Road Trip

Gut Instinct: Papa's Knows Best

Papa's Tomato Pies, the pride of Trenton, New Jersey. Dubious signage, delicious food. Photo: Flickr/gopf2222

After an exhausting weekend spent exploring the power of whiskey and one-dollar bills during my Philadelphia bachelor party, the last thing I wanted to do was spend Sunday afternoon shoving my face into a hot, oozy pie.

"I think we need to get you a tomato pie," my friend Will said, knee-steering our car from the City of Brotherly Love at a speed that Indianapolis 500 aficionados would appreciate. "It's what you eat in Trenton, New Jersey." He grabbed his BlackBerry and clacked a query into Google. The results unfurled instantly. Phone calls were made as Will rocketed down the interstate. "Are you open?" he inquired of Papa's Tomato Pies. A pause. "Beautiful," Will said in his honeyed lawyer voice, ordering a large pie. "We'll be there in 15 minutes to pick it up." He killed the call. Then he sped up, Trenton's skyline approaching as quickly as a camera's zoom lens.

Perhaps I should pause to explain. A tomato pie is not a savory summertime treat. It's pizza. Then again, it's pizza in reverse. To create a Trenton tomato pie, the ripe red berries of the nightshade family are crushed, not turned into sauce. A thin crust is topped with olive oil and a smattering of cheese, and then the chunky tomatoes and a finishing oily drizzle. Finally, the pie is cooked till it's as crunchy as a Saltine cracker.

In Trenton, the major practitioners are De Lorenzo's and Papa's Tomato Pies (804 Chambers St., at Roebling Ave., papastomatopies.com). Since it was Father's Day, it was only fitting that we chose this paternal restaurant, opened by founder Joe Papa in 1912. Nearly a century later, Papa's is America's oldest family-owned pizza restaurant (a distinction that separates it from Lombardi's Pizza, which was founded in 1905). Today, Papa's looked every one of its 99 years. A vacant adjoining storefront had a taped-on arrow pointing to a door to the right, which was outfitted with a stained glass "P." Yellowing tape held together the awning, featuring a cartoony, mustachioed Italian chef.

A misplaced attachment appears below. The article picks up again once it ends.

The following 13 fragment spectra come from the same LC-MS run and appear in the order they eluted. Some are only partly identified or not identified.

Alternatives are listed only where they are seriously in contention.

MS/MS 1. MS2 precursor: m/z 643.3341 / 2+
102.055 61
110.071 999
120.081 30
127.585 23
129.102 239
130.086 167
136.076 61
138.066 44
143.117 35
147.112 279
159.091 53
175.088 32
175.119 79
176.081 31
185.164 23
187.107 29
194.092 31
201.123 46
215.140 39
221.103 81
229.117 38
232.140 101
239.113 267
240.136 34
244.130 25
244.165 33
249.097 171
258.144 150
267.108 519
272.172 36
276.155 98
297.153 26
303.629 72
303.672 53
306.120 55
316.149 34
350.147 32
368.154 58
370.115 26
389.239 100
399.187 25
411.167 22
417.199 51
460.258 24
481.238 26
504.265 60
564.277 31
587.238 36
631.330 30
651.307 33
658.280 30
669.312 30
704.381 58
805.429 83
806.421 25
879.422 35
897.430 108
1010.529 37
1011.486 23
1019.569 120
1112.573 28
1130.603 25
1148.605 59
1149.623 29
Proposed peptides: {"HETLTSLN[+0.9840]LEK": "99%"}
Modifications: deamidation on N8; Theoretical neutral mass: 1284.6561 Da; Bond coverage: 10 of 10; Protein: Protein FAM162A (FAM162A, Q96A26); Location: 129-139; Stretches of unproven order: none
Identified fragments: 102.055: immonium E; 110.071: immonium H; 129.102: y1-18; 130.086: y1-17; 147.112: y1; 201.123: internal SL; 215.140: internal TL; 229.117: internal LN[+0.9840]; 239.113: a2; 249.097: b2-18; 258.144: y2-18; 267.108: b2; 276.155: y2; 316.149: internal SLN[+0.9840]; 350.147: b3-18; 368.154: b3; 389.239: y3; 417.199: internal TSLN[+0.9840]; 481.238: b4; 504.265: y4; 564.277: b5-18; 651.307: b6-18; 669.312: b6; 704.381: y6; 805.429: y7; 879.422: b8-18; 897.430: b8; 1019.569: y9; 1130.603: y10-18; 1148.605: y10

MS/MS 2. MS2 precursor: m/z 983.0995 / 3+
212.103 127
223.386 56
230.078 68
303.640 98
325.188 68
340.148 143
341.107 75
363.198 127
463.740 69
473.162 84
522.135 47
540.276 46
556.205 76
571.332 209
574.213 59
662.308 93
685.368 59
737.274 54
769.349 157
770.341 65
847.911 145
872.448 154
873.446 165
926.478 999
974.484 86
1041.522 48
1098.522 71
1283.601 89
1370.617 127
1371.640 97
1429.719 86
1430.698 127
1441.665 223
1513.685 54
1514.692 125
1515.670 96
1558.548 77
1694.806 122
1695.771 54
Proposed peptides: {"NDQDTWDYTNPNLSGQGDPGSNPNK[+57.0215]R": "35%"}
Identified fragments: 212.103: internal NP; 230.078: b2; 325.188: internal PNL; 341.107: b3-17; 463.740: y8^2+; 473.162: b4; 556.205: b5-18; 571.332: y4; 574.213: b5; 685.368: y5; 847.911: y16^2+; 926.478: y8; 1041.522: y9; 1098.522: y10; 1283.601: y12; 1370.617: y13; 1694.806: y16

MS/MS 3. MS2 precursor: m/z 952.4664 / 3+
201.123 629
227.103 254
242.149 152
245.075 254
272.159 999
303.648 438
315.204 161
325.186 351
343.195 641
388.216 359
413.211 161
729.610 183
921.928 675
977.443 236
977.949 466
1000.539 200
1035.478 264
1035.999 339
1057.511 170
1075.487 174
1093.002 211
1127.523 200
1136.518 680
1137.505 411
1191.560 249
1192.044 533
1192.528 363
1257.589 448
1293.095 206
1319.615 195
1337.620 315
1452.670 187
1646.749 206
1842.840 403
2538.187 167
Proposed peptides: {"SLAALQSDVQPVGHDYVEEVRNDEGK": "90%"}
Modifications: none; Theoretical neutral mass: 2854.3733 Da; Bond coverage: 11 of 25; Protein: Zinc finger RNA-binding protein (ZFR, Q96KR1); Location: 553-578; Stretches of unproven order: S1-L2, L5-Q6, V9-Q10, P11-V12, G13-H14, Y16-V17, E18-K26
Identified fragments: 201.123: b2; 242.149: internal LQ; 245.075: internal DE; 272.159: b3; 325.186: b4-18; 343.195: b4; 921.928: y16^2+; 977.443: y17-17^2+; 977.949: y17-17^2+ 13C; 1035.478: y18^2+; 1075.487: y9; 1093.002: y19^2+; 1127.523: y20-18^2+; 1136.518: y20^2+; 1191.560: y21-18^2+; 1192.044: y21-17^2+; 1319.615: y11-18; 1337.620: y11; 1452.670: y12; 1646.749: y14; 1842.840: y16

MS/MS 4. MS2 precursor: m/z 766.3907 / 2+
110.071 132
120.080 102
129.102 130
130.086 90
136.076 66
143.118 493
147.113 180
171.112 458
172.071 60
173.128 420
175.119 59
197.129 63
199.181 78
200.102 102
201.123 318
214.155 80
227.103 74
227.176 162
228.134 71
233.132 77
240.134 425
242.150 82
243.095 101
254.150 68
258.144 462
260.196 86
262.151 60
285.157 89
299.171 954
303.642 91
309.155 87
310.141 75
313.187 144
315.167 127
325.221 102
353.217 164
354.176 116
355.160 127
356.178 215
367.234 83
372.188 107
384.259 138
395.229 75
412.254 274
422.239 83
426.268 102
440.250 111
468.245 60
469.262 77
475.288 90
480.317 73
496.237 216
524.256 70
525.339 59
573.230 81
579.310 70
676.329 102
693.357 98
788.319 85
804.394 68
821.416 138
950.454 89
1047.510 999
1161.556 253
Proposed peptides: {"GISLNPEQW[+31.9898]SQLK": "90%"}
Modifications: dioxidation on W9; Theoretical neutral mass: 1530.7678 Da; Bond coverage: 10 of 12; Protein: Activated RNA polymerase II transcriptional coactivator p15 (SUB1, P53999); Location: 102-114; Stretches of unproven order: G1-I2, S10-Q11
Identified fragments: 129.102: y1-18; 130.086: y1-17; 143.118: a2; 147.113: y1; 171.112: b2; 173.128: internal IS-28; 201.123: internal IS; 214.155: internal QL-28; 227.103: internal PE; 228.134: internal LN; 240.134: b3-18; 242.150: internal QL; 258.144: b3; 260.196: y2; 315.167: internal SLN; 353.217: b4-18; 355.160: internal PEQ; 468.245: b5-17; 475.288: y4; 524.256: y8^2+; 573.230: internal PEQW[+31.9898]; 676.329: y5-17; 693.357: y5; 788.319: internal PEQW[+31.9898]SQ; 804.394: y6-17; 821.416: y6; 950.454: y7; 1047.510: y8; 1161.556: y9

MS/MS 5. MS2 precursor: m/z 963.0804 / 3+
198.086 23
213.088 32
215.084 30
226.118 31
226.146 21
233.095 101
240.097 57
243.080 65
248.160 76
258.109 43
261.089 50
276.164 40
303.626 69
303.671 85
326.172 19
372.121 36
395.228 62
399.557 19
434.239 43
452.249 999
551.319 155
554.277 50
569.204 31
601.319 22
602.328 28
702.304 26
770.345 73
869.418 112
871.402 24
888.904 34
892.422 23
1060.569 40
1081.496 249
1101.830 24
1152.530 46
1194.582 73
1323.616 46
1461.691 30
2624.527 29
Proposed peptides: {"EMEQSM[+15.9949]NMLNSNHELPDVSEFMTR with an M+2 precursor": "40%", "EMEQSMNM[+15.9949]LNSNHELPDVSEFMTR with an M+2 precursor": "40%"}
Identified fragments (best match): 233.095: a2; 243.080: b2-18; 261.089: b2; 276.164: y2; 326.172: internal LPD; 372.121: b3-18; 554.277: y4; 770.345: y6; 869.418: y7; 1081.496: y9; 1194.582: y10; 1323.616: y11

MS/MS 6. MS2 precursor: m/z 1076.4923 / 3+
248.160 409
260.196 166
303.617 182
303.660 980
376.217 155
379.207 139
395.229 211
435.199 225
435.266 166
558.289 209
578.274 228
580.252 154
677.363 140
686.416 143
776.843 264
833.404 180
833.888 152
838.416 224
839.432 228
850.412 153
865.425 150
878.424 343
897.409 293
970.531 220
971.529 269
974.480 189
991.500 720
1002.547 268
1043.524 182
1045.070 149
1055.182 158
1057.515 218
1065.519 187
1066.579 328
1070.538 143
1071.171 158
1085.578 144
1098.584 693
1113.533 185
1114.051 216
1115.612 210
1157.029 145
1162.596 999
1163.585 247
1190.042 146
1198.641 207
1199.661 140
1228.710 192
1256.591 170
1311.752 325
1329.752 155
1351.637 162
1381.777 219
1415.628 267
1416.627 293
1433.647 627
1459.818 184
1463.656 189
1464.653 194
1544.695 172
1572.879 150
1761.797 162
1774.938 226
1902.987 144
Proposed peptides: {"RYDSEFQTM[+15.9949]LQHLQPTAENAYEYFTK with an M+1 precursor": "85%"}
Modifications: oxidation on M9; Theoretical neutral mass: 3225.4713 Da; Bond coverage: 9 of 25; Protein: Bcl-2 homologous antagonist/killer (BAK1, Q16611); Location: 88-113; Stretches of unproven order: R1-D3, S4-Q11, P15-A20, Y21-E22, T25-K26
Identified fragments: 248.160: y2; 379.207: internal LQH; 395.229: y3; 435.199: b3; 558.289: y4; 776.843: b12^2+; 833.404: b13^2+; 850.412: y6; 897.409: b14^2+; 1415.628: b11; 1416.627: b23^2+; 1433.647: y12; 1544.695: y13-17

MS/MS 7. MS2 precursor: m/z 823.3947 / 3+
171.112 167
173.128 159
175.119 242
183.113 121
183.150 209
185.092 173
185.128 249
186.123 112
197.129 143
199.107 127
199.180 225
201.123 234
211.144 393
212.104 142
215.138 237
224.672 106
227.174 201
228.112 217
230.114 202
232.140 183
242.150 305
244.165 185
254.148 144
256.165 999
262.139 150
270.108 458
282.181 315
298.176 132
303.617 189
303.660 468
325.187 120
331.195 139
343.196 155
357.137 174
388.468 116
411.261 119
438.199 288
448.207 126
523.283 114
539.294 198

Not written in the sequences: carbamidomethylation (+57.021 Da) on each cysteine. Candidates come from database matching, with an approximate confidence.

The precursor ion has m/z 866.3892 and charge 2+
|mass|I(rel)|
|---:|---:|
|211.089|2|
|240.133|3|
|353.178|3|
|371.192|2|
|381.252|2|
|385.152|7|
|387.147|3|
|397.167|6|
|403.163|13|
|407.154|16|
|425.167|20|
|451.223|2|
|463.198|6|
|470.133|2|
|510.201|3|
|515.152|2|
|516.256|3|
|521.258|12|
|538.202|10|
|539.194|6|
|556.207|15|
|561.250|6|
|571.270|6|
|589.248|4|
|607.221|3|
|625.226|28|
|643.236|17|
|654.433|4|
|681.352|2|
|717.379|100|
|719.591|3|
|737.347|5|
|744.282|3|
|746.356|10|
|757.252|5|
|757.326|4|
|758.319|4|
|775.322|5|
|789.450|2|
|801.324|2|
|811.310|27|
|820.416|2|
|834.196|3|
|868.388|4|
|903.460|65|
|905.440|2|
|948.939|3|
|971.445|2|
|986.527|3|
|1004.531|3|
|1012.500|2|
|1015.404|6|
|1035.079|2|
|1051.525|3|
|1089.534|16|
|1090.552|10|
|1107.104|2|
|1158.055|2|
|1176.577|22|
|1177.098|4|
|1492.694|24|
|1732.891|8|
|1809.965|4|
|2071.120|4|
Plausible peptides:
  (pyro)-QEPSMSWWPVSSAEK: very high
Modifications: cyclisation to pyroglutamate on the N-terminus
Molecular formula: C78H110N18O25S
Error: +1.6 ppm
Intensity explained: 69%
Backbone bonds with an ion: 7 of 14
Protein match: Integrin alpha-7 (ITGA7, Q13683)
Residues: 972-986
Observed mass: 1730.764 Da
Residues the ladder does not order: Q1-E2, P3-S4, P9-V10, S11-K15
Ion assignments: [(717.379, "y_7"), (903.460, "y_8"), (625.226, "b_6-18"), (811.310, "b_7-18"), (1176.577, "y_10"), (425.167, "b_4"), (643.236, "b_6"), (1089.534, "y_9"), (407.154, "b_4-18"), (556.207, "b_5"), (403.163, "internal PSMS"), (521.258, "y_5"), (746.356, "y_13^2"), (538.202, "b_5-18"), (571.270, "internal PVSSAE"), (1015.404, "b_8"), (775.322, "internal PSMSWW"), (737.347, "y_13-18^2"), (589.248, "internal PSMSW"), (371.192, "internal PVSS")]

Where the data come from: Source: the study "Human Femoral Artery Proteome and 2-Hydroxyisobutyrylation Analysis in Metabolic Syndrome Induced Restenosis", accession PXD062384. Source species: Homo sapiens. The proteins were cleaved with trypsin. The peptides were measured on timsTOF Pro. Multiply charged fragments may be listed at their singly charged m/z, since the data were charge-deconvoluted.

Looks can be deceiving. Inside, vintage lights hung from the ceiling over wooden booths, and the walls were covered with photo collages of contented customers. We walked to the cash register and seized our pie, eager to return to the road. "Are you sure you don't want to eat here?" asked Nick Azzaro, the family's third generation of pizza makers, who runs the restaurant with son Dominic. "What's the rush?" I wanted to explain my hangover, how my head felt as it were filled with fighting feral squirrels. In short, I wanted to be in bed. "Sure, let's eat it here," Will said, before I could protest. The box was whisked to the kitchen. We slid into a booth. The pie was placed before us on a round metal sheet. The circular feast was a mosaic of vibrant red and blistered white, the edges cooked as dark as a Caribbean tan. I bit my slice. The crust crunched as if it were a kettle-cooked chip, the textural tomatoes' natural sweetness singing louder than the creamy mozzarella—a contrast to the average New York slice, where the sauce often plays second fiddle to cheese.

Azzaro, who looked a bit like Harvey Keitel wearing Christopher Lloyd's Back to the Future hair, abandoned the kitchen to observe. "What do you think?" he asked. Singular. Delicious. A different kind of pie altogether. Azzaro took the accolades in smiling stride. Then we came back with our question: What's the difference between a tomato pie and a pizza? It's a matter of cost, Azzaro explained. Used to be, every Trenton establishment slinging tomato pies had a vertical neon sign that announced the specialty. Then neon grew more expensive. Since sign makers charged by the letter, cost-conscious owners opted for the more succinct "pizza."

To me, there's still a distinction between a pizza and a pie. In lieu of pillowy dough, a cheesy blanket and a bedspread of zingy tomato, you have purer expression of its ingredients. The result is a regional delicacy good enough to make you—or was that me?—forget about a hammering hangover.

Read—and vote for—the original story at the New York Press website.

Gut Instinct: Feeling Like a Wiener

Hot dog, meet cat. Photo: Flickr/Blue Is Cool

In the darkened Connecticut sky above Interstate 95, the pink neon sign appeared as suddenly and brightly as an atomic blast. My response was Pavlovian. "Matt, we need to go to Super Duper Weenie," I told my friend, who was piloting his eggplant-hued station wagon. Along with my fiancée, we were en route to Portland, Maine, to scout locations for my coming nuptials.